Cyclist priority at traffic lights through the “eyes” of CAVs

Prioritizing cyclists at signalized intersections using observations from connected autonomous vehicles

Credits: Elsi on Unsplash and adapted from Aditya Chinchure on Unsplash

Connection with the internet and Internet of Things (IoT): also in traffic we can no longer do without. Nowadays, in the Netherlands, all new traffic light controllers (TLCs) will be connected to the cloud, and will connect to surrounding traffic, making the TLC to an iTLC (intelligent, informative TLC). The iTLC has more information about the traffic state near the intersection, and can optimize the control, and can inform traffic participants about the state of the traffic light (groenvoorspeller).
In modern cars, communication with the traffic controller is often built in. Cyclists can be detected by detectors, cameras (slimme verkeerslichten voor fietsers) and radar to inform the traffic light controller. Cyclists can also announce their arrival with mobile apps, as ring-ring or Schwung.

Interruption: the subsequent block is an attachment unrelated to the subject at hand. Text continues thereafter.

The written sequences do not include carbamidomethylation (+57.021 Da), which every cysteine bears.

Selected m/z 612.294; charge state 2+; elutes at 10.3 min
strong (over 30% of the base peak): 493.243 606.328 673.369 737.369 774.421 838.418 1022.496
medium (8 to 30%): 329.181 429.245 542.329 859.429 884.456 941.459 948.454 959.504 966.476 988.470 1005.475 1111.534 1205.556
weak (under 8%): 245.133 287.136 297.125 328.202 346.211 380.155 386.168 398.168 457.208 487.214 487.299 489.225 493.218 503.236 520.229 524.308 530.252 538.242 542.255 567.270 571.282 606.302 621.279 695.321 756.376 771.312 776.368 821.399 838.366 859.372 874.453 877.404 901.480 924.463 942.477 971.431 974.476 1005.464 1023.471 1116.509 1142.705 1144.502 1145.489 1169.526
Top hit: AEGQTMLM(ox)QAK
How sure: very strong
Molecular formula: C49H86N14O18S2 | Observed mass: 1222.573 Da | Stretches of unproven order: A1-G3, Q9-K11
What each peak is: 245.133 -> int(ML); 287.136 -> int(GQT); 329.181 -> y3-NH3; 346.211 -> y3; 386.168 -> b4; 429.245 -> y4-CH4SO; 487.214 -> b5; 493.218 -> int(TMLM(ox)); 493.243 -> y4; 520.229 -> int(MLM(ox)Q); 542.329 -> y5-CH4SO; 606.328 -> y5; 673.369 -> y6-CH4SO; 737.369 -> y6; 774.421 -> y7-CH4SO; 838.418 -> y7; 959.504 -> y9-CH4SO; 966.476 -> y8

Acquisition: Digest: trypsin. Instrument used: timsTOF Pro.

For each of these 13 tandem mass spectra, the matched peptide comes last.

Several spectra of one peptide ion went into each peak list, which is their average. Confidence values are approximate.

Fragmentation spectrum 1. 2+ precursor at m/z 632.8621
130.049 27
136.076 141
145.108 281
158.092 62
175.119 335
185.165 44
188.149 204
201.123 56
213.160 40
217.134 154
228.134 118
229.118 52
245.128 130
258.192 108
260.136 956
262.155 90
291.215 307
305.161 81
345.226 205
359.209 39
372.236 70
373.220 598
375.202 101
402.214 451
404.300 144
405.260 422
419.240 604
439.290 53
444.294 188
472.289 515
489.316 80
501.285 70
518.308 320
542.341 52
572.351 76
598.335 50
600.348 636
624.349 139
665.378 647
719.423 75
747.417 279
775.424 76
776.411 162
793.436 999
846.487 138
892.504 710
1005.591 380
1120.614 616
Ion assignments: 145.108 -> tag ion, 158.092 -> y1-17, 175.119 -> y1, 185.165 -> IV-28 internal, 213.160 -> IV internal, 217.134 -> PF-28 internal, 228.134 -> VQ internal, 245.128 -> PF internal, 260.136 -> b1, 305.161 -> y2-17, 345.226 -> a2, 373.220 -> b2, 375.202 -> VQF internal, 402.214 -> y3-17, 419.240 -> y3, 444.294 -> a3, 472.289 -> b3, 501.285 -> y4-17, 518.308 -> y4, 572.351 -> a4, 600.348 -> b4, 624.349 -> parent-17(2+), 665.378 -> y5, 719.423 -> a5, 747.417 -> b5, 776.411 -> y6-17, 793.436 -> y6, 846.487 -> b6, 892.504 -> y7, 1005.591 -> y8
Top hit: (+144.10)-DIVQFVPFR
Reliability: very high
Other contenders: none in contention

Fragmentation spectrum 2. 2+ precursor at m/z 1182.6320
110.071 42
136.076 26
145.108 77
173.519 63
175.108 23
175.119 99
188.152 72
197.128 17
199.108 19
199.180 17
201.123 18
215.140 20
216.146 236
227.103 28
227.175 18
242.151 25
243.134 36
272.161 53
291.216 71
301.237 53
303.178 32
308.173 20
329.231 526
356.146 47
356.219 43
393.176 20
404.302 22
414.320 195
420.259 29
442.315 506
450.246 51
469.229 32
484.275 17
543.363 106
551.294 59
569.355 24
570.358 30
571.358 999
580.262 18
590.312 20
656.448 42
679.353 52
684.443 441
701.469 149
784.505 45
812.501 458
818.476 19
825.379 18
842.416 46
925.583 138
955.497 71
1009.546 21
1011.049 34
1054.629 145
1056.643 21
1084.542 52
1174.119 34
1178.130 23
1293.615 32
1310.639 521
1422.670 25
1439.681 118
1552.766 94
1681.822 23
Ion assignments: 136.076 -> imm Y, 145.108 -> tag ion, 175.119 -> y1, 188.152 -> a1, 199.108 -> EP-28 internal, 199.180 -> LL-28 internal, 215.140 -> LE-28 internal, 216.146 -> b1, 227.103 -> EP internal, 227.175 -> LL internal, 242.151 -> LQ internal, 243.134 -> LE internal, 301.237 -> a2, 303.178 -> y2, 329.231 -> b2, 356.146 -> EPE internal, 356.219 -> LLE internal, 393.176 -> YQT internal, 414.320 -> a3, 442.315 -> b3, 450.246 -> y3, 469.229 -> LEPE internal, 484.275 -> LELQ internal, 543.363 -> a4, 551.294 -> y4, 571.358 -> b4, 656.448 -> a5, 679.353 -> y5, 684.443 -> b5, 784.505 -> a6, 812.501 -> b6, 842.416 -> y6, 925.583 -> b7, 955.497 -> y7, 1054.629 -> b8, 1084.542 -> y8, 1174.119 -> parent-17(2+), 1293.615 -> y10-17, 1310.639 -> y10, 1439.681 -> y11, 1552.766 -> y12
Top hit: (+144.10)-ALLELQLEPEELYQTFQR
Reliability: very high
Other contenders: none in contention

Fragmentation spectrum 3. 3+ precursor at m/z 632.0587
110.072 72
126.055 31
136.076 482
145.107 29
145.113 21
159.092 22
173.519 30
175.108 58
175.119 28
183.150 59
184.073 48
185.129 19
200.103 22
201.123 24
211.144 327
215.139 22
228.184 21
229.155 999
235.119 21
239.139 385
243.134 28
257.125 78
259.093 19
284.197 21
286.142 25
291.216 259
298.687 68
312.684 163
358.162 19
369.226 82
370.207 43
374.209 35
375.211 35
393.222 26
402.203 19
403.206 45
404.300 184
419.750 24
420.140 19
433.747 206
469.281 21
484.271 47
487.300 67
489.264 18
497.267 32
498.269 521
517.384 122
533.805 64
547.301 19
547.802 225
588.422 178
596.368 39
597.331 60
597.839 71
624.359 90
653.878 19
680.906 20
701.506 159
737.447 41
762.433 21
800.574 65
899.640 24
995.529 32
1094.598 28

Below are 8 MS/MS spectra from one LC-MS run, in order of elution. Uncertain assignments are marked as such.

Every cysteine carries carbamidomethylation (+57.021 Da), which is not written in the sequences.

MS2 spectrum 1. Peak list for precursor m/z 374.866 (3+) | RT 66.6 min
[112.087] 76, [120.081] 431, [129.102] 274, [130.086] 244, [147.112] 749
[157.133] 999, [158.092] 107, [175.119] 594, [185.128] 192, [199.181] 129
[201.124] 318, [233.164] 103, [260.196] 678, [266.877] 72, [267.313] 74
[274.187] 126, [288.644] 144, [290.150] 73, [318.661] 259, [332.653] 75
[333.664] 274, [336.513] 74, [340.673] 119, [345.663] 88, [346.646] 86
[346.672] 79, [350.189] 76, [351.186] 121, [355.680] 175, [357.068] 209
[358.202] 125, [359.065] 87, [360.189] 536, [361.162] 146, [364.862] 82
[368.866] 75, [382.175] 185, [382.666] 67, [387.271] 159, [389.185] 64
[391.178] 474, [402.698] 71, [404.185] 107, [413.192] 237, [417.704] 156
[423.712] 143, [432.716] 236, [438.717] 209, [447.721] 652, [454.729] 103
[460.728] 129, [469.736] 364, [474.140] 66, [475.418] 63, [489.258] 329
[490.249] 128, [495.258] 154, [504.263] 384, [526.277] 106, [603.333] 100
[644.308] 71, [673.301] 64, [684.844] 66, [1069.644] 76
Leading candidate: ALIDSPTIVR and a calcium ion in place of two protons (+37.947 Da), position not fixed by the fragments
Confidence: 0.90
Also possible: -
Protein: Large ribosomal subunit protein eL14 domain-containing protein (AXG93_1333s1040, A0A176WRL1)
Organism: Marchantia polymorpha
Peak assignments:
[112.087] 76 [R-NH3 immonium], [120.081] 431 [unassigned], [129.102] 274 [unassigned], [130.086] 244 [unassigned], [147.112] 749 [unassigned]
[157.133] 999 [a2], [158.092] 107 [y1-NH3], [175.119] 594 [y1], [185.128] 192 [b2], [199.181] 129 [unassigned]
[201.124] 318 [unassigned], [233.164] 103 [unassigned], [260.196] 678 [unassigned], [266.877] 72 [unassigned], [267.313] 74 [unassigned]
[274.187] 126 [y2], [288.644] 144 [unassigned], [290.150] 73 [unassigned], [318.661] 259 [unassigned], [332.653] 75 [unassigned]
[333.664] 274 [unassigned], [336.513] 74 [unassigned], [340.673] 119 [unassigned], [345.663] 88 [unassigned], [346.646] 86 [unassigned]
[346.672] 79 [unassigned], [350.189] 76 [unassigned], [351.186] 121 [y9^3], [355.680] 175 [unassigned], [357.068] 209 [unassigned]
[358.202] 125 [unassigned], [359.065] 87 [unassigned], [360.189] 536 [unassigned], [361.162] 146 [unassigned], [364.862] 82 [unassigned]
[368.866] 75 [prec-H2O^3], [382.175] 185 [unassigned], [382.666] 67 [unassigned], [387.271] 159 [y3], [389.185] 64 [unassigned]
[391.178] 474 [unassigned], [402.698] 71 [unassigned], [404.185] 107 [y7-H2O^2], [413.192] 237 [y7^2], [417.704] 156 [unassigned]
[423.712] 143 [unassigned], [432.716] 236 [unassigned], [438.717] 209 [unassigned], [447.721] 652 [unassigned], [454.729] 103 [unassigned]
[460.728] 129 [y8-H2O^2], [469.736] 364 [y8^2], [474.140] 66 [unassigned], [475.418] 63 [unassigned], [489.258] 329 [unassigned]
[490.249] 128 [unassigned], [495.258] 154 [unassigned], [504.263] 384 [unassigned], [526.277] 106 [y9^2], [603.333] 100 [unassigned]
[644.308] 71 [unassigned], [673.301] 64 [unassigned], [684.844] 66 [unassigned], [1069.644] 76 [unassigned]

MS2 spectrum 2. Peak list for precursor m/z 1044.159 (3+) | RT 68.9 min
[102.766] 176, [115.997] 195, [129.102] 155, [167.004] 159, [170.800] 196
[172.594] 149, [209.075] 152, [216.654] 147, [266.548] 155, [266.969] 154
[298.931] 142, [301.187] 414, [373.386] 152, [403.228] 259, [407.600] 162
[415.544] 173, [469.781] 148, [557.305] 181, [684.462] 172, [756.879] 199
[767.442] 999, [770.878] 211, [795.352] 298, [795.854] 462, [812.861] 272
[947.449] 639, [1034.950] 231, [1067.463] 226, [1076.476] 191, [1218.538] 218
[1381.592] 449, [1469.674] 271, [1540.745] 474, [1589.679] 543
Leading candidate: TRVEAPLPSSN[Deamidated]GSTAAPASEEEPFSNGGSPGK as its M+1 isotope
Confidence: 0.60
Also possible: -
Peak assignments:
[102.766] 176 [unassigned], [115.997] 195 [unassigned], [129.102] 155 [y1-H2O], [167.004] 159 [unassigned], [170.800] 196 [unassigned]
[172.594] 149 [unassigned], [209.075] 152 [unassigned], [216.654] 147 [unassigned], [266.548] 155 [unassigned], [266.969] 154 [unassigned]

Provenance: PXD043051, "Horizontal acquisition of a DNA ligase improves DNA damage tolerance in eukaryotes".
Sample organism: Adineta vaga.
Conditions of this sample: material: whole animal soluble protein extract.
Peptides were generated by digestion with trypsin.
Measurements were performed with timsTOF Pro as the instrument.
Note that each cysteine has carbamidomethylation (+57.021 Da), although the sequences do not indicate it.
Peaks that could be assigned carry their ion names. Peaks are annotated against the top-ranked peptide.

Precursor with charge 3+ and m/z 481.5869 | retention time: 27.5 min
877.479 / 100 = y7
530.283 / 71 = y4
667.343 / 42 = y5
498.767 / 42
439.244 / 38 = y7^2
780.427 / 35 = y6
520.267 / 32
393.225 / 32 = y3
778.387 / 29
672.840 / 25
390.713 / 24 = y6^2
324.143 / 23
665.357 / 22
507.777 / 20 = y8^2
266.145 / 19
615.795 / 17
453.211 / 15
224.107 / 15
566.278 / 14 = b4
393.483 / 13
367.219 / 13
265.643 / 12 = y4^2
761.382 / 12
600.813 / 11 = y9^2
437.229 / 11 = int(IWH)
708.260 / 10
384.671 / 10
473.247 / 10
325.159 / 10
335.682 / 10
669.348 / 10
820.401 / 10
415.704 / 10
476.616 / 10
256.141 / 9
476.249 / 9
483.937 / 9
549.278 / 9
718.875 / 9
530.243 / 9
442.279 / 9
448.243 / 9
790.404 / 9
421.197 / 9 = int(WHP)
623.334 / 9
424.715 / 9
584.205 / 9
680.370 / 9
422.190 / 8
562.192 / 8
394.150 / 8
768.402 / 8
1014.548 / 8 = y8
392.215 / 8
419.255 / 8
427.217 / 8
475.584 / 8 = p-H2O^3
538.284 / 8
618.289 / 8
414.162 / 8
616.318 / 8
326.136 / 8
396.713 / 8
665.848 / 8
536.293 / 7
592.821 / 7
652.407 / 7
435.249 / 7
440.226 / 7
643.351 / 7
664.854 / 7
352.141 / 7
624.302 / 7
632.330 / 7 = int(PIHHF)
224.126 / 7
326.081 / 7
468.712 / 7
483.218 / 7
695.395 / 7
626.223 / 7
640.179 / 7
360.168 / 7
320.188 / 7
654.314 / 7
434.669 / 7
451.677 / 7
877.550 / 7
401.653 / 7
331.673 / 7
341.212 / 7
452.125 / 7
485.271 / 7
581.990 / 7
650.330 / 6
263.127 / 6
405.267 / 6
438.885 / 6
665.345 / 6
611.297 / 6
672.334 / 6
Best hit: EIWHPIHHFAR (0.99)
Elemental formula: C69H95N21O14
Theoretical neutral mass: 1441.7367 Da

However, using more loop detectors or cameras to detect cyclists is expensive, and mobile apps have their disadvantages as well, for instance privacy, battery drainage, and cyclists who forget to activate the app.
CAVs must continuously sense the environment to function safely. This sensor information also can be used for advanced traffic monitoring and control applications. This makes the information gained by these sensors not only suitable for the CAV itself, to find its way through traffic, but it can also observe cyclists on a nearby cycle path. This makes CAV observations ideal for a new available source of information.

The poster highlights the potential of using cyclist observations by CAVs to augment the situational awareness of traffic signal controllers. The approach is implemented in a simulation study and quantifies the benefits of prioritizing cyclists and reducing lost times in the control cycle. The poster has been presented at the TRBAM 2023, the accompanying paper will be published in the TRR journal, and then will be added to this page.

Credits Figure 1 of the poster: adapted Photo by Mj on Unsplash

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